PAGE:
When you delete a file from your computer, it may seem permanent and irreversible enough, but in fact it is not. It is still able to recover this data through a variety of means, using software designed for this purpose. This may be helpful for accidental deletions, but when private or confidential data is involved, this represents security vulnerability.
File deletion works by just changing the tag on a particular file to the value 'deleted', and making it inaccessible from the default set of menus and directories. However, the data and the file itself actually remains on the hard disk, and only disappear when it is overwritten in the future by new data. But this overwriting may not happen until after the file data has already been recovered!
In fact, some operating systems have a built-in UNDELETE command, which can easily recover recently deleted files. Here, this really is a big vulnerability that can be exploited by malicious parties to gain access to confidential or private information.
An analogous problem arises in disposing of confidential paperwork, and the typical solution is to use so called paper shredders. These shredders tear the paper into fine strips which are then nearly impossible to reconstruct the original from. The solution to the digital counterpart of the problem lies in software, also called shredders.
These utilities are known as file shredders (examples include Super Shredder, among others), and are designed to permanently delete any particular file or group of files. This is done by overwriting the actual data in the file to be deleted with random data. What this means is that no recognizable tracks of the shredded file remains on the hard disk after deletion.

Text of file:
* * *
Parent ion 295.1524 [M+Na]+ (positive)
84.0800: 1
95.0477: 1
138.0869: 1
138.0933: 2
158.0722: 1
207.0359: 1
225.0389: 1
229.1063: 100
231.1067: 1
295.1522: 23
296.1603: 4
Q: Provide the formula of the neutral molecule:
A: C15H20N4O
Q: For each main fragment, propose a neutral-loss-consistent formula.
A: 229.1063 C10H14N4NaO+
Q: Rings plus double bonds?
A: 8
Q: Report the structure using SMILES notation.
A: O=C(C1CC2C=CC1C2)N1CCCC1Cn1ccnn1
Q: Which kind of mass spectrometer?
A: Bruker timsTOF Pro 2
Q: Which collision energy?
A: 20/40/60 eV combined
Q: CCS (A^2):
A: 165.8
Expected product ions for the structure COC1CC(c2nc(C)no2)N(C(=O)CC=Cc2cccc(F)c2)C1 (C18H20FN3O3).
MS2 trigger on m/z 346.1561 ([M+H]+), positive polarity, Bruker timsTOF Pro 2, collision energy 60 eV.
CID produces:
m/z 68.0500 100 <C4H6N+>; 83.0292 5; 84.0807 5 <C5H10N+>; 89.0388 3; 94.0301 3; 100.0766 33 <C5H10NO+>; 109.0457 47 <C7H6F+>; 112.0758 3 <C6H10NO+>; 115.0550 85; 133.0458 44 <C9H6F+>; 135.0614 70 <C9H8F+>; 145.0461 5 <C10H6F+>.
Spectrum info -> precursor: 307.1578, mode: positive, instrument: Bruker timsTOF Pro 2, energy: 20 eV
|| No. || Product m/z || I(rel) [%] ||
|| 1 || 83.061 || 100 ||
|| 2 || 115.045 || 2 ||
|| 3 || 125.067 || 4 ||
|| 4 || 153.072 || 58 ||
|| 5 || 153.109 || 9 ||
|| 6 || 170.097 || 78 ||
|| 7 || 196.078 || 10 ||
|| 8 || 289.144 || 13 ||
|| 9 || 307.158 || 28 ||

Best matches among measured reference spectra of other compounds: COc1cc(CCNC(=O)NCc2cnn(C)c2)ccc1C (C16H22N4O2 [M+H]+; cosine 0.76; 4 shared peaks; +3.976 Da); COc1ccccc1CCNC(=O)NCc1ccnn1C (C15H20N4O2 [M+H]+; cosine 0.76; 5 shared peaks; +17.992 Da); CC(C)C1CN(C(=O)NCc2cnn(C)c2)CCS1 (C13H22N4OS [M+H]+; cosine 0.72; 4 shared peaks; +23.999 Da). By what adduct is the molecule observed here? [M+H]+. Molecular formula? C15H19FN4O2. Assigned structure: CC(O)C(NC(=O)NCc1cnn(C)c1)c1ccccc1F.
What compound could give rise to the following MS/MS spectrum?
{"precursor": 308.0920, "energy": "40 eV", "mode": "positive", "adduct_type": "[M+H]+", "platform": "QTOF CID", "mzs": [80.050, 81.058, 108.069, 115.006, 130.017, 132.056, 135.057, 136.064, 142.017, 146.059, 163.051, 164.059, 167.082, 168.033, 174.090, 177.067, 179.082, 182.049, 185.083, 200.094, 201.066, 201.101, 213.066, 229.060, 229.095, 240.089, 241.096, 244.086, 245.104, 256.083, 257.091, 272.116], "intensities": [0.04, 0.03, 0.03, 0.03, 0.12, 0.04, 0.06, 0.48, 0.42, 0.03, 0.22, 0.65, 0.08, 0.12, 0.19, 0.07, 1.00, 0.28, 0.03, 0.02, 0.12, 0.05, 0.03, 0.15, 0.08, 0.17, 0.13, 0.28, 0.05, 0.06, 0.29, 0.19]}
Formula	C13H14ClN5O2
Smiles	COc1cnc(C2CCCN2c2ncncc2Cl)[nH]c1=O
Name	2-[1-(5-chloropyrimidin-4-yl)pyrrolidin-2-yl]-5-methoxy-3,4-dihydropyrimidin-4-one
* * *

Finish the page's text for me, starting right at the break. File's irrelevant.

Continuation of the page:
This can be better understood by realizing that the data contained within any type of file can be reduced, fundamentally, to some series of 1's and 0's that then form bits and bytes. Ordinary file deletion leaves the majority of this sequence of bits unchanged, changing only the small portion of it corresponding to the "deleted" or "available" metatag. File shredders, on the other hand, overwrite these bits with random bits, effectively masking the old pattern that was contained in the shredded file.
Because almost all traces of the original data are wiped clean, it becomes next to impossible to retrieve any useful information from files shredded in this manner. Many file shredders perform this random overwriting process several times to ensure that the resultant pattern is truly random, and is no longer correlated with the old data.
These file shredders can sometimes also deal with incoming hard disks at once. This is useful when disposing of or transferring old computers, for instance, to ensure that no recoverable data remains on the hard disk. These hard disk wipes work on the same basic principle as shredding an individual file: all of the data on the hard disk is overwritten with random bits.
Many file shredders (super shredder, for instance, but there are others) are available for download or purchase on the internet. This means that secure deletion is easier than ever to perform.